Integration with exponential and inverse power


by phypar
Tags: exponential, integration, inverse, power
phypar
phypar is offline
#1
Nov8-13, 11:24 PM
P: 9
I confront an integration with the following form:

[itex] \int d^2{\vec q} \exp(-a \vec{q}^{2}) \frac{\vec{k}^{2}-\vec{k}\cdot
\vec{q}}{((\vec q-\vec k)^{2})(\vec{q}^{2}+b)}
[/itex]
where [itex]a[/itex] and [itex]b[/itex] are some constants, [itex]\vec{q} = (q_1, q_2)[/itex] and [itex]\vec{k} = (k_1, k_2)[/itex] are two-components vectors.

In the case of [itex]a\rightarrow \infty [/itex] in which the exponential becomes 1, I can perform the integration using Feynman parameterization.

In the general case I have now idea to calculate it. I know the answer is

[itex]\pi \exp(ab)\left(\Gamma(0,ab)-\Gamma(0,a(\vec{k}^2+b))\right)[/itex]

where [itex]\Gamma(0,x)=\int_x^\infty t^{-1} e^{-t}\,dt [/itex] is the incomplete gamma function.

But i don't know how to arrive at this result. can someone give any clue to perform this kind of integration? thanks a lot.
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dauto
dauto is offline
#2
Nov10-13, 09:50 AM
P: 1,244
I would try using Feynman parametrization anyways, and than convert the integration to polar coordinates (The fact that you end up with an incomplete gamma function is a clue that polar coordinates were used).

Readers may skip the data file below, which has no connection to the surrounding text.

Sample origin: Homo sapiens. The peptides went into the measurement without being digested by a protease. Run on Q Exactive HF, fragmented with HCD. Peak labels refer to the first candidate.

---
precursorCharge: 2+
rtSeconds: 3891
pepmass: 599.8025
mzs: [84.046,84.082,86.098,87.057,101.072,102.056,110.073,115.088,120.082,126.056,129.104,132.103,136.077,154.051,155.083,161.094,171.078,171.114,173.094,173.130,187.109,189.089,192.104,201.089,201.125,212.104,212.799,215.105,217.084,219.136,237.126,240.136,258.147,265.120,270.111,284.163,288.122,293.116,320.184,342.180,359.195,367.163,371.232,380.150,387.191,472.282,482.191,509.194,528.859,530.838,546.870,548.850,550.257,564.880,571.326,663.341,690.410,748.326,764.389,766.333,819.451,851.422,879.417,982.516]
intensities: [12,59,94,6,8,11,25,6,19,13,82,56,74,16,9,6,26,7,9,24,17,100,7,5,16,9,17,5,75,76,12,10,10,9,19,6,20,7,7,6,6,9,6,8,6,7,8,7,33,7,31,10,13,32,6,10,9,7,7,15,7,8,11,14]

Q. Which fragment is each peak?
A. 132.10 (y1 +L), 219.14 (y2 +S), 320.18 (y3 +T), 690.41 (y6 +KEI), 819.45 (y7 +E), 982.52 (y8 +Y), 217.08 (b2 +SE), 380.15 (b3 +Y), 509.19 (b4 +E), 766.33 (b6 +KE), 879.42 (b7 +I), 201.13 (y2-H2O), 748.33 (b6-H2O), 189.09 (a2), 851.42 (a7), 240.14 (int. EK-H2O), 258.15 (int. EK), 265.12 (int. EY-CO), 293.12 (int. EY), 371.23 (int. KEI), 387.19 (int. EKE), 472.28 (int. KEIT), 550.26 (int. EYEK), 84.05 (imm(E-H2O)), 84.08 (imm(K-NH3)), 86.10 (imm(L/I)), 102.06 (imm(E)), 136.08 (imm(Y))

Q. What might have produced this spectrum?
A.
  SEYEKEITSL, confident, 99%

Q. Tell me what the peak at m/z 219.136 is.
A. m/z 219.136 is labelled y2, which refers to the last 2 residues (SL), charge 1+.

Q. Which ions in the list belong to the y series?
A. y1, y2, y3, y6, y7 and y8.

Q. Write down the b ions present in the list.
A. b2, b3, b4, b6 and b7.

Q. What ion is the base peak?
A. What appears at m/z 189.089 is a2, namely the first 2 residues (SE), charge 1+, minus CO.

phypar
phypar is offline
#3
Nov10-13, 07:55 PM
P: 9
Quote Quote by dauto View Post
I would try using Feynman parametrization anyways, and than convert the integration to polar coordinates (The fact that you end up with an incomplete gamma function is a clue that polar coordinates were used).

Thanks. I just found the solution from another paper. So first one should perform the integration to polar coordinates using the formula:
[itex] \int_0^\pi d\theta \cos(n\theta)/( 1+a\cos(\theta))=\left(\pi/\sqrt{1-a^2}\right)\left((\sqrt{1-a^2}-1)/ a\right)^n,~~~a^2<1,~~n\geq0[/itex]
then perform the integration on [itex]p^2[/itex] will yield the above result.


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